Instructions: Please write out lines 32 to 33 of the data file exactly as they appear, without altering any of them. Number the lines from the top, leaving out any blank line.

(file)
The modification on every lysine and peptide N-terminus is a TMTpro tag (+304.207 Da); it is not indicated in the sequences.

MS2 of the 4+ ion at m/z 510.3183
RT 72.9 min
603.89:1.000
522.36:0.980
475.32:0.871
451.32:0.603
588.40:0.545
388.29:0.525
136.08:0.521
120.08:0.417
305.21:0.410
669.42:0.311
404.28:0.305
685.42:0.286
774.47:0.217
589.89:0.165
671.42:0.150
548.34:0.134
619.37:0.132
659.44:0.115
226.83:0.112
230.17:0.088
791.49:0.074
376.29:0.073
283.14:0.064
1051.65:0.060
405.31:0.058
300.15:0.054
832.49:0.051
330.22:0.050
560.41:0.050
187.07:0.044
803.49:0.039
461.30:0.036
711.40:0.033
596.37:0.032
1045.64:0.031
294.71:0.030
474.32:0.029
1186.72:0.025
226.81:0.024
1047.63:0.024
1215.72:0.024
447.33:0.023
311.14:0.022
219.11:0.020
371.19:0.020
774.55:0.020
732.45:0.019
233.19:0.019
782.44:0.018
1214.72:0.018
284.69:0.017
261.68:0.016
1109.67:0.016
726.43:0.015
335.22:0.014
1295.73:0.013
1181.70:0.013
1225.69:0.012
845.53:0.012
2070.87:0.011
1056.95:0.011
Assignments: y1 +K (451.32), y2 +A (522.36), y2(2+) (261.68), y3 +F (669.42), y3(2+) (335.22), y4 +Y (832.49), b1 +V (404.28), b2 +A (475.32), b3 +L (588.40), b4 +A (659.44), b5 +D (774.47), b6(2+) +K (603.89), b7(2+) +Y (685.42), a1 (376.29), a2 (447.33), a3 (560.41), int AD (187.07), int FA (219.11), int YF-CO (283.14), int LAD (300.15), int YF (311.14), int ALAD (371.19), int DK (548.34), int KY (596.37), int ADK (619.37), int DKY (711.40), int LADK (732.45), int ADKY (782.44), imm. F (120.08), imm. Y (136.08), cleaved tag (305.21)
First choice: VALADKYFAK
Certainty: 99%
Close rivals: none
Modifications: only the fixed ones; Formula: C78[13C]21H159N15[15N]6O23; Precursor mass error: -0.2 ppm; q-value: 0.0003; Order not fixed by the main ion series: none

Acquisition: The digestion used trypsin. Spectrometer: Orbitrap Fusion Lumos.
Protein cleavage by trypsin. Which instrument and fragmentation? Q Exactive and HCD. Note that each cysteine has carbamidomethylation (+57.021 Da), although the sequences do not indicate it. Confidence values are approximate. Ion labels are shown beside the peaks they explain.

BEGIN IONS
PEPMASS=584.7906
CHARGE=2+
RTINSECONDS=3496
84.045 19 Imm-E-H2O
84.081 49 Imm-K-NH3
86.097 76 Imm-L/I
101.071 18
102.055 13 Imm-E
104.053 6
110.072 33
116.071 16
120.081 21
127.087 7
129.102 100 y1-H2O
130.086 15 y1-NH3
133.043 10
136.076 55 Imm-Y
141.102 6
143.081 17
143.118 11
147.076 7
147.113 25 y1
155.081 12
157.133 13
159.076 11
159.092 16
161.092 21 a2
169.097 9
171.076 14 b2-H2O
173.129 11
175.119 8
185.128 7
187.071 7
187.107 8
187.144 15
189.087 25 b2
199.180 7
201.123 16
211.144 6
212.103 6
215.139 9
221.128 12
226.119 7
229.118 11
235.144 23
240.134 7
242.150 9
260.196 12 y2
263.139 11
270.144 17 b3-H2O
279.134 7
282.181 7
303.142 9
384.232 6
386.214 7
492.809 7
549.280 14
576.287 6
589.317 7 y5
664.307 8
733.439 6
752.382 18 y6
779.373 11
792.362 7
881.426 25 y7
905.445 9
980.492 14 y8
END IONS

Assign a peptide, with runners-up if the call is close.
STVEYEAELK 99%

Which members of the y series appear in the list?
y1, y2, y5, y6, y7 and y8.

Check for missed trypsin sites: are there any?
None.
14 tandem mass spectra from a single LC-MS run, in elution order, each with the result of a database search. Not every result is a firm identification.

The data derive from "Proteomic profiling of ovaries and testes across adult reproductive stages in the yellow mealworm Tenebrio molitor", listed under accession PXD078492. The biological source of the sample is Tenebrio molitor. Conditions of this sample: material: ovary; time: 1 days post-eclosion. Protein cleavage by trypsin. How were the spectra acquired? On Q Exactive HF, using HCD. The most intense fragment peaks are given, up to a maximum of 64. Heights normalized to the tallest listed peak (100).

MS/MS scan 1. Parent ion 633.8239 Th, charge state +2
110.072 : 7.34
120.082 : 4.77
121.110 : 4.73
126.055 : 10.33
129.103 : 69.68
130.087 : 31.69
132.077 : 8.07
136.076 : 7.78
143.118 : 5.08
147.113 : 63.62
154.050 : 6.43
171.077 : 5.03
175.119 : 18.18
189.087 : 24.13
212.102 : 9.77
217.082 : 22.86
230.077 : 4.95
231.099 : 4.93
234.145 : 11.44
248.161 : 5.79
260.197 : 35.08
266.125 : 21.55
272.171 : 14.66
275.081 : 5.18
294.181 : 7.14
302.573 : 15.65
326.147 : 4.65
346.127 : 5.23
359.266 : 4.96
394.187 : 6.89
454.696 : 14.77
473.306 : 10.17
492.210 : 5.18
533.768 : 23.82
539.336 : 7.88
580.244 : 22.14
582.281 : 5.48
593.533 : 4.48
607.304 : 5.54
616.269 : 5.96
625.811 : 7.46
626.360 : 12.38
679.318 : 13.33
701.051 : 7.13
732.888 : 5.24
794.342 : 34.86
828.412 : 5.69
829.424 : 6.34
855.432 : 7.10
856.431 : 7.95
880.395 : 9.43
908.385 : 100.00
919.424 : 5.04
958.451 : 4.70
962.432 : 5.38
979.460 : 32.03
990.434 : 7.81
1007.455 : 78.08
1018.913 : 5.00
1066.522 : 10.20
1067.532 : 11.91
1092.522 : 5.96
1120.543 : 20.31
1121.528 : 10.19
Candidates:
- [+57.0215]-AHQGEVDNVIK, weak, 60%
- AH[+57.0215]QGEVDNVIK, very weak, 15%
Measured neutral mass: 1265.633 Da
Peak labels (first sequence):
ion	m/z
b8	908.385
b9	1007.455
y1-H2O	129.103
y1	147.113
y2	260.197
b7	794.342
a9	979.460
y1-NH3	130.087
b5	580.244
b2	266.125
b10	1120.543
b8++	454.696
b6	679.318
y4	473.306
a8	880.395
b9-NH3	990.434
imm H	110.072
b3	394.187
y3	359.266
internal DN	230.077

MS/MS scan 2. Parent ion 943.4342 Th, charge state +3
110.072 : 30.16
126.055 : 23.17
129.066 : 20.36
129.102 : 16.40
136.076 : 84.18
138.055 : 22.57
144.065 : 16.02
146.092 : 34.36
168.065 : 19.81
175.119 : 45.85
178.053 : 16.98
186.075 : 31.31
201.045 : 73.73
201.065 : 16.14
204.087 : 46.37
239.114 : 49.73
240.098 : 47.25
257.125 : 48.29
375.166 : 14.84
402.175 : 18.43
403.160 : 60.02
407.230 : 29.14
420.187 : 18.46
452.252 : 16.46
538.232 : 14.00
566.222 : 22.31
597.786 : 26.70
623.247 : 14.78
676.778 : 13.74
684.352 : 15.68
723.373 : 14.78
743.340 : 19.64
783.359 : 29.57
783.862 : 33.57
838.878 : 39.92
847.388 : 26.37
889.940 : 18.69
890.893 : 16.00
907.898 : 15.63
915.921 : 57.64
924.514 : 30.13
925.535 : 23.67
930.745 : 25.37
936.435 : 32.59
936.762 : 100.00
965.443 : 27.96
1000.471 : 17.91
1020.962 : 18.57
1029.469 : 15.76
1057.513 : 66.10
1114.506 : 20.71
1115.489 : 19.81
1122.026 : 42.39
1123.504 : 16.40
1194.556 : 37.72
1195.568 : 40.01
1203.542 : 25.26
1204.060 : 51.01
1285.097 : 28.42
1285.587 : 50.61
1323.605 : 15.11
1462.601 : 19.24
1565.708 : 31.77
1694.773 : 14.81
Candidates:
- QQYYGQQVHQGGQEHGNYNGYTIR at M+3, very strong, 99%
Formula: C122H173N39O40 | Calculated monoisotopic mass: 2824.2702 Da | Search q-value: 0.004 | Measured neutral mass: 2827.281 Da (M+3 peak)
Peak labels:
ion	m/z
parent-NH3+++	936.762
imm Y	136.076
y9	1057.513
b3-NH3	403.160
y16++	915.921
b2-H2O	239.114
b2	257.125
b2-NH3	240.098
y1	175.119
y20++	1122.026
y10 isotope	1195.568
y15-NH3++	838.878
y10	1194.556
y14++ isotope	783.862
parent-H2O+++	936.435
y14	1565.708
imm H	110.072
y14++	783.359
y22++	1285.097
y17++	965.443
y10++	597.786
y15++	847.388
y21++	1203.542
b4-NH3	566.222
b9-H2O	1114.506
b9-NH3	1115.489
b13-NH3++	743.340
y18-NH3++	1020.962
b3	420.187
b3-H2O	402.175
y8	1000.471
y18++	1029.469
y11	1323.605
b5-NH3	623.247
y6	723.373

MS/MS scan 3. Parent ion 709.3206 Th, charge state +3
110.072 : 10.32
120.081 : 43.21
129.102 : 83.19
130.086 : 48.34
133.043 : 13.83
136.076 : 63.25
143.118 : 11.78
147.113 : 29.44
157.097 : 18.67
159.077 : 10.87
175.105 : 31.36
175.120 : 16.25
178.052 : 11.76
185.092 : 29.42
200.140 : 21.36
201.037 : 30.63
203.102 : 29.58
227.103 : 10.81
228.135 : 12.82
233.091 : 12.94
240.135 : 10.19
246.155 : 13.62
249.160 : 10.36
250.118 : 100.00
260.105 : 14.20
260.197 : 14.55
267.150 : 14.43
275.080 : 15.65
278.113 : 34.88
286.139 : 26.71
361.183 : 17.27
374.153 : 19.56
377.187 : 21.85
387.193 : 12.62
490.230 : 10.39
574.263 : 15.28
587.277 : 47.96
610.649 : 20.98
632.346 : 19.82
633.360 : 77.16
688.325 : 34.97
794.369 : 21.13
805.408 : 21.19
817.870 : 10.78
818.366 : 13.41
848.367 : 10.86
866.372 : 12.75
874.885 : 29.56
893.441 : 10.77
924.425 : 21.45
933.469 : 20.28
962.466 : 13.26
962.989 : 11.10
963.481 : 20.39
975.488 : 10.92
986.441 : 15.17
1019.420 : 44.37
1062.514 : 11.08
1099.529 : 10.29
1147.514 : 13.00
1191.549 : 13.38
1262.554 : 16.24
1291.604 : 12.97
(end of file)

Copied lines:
560.41:0.050
187.07:0.044